When my family moved about nine years ago, my husband framed a couple of pieces of art for my new office. One, from May 1998, was the published announcement of me being hired as an assistant editor by PCT. The other was my first column in PCT, which I wrote in April 1999. (Apparently it took me a year to get the nerve up to write for this space!) I have other special pieces on my walls — photos, awards and other mementos — but those two PCT clips remind me every day how much I’ve learned and grown over the past 22 years.
My first column was titled “Going to Extremes.” The examples I discussed — both of which we reported on in that issue — were about a PMP who released a bug bomb INSIDE a customer’s home and the success of NPCA(!) Legislative Day. I drew a comparison between the two: “These are prime examples of the diverse nature of the pest control market,” I wrote. “On one hand there are folks who do nothing to better their companies. On the other hand, we have people who are truly interested in bettering their industry.”
While working on this issue, that huge dichotomy struck me again. This month’s cover story, “We’re Still a Fan!” reports on a survey published last year by USA Today that found being a pest management professional was one of the worst jobs in America. Why? “Beyond dealing with roaches, rats, termites, and more, pest control workers must often bend and crawl their way into tight spaces to search for and eliminate pests,” the article said. “Many of these workers also must use pesticides, which are toxic and can be extremely harmful if not handled properly.” While most involved in professional pest management would disagree with those sentiments, we must realize that despite our best efforts, at least some of the world has these perceptions about what we do every day.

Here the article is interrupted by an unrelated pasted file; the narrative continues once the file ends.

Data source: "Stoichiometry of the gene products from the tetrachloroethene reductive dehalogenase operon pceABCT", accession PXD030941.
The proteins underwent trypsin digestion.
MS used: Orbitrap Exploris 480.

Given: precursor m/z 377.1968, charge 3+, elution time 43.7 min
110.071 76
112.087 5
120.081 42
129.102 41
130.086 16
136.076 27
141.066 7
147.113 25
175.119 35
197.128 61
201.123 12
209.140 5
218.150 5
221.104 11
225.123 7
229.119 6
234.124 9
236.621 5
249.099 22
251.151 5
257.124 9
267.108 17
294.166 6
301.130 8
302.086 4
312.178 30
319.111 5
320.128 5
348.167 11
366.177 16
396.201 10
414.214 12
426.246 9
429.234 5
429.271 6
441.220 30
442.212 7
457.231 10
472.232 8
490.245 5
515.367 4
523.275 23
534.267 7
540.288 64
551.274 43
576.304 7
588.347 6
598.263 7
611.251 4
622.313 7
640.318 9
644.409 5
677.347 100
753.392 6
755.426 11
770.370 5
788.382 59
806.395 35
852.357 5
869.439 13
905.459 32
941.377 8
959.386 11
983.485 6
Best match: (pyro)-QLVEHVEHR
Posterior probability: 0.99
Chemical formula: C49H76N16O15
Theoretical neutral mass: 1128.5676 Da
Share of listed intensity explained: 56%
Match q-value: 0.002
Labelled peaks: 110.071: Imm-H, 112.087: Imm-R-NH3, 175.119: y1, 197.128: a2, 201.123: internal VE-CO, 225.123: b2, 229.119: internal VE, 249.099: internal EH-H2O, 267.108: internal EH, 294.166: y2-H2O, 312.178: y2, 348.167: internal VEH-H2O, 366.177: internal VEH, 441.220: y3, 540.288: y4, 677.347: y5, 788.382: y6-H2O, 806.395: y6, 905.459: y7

Also in this issue, we feature an interview I did with NPMA CEO Dominique Stumpf and NPMA Senior Vice President Alexis Wirtz. I wanted to learn more about the upcoming PestWorld event, which for the first time in almost 90 years will be held virtually. Two things really struck me about that interview. The first was Dominique’s comment about how resilient this industry is, recalling how after 9/11 the industry still came together for the October convention in New Orleans even as other associations decided to cancel. I think that moment has resonated with many people in part because of how it illustrates the family-like relationships between PMPs and their colleagues.
The other comment that stuck with me days after our interview is something Alexis said. She said that no matter what NPMA did to prepare for an in-person show, there were still circumstances that would be out of NPMA’s control. What if everyone in the industry wanted the regular, in-person convention to happen, and we all did the necessary preparations, but the state or county shut down the hotel/convention hall prior to our arrival? All that time, effort and money spent would be for naught. So, “NPMA and the board had to take control of our destiny a bit,” she said.
At work and in your personal life there are always going to be ups and downs. We all run into good and bad situations; “extremes” if you will. As such, while no one knows what will happen in the weeks and months ahead, if you take control of your own destiny, you’ll be the better for it. Don’t like the perceptions in the USA Today article? Take control and change the opinions of the people you meet. Bummed about not heading to Nashville next month? Take control of the uncertainty you feel and spend a couple hours each day on Oct. 13-15 “walking” the PestWorld tradeshow floor.
Lately, I think many of us have felt like life is two steps forward, one step back. I know I have.
When things around you aren’t going the way you want, you can either wait for the situation to change or you can change the situation. That’s what NPMA and its board did — they took control of their own destiny. I’m going to do the same. Even though it won’t be the same as in years past, I look forward to “seeing” you at PestWorld next month!